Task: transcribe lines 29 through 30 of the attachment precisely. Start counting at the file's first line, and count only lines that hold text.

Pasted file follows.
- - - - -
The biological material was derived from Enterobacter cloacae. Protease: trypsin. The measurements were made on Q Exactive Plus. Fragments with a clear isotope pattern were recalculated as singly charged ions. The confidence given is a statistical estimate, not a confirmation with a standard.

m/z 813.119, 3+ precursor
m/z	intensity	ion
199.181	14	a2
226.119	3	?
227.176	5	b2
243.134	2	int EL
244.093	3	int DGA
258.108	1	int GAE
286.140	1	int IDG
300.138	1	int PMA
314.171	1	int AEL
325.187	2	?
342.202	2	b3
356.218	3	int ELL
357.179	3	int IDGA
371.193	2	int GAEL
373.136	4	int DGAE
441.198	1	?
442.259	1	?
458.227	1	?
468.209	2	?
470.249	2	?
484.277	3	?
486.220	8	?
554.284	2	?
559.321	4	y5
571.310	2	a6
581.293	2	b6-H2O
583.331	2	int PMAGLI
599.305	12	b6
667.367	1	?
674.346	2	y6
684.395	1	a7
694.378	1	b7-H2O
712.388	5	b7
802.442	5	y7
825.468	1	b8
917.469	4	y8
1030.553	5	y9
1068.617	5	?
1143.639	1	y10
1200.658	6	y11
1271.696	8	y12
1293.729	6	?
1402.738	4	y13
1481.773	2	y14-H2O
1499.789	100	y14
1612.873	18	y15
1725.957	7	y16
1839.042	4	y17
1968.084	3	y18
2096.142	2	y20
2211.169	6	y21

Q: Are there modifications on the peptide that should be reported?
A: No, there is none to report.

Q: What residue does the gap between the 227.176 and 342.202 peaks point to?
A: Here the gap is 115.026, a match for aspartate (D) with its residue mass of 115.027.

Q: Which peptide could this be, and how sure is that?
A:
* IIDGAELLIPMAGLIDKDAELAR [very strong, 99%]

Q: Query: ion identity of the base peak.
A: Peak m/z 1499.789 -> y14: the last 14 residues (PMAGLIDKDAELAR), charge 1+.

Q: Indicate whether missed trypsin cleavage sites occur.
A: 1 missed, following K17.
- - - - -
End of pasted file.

581.293	2	b6-H2O
583.331	2	int PMAGLI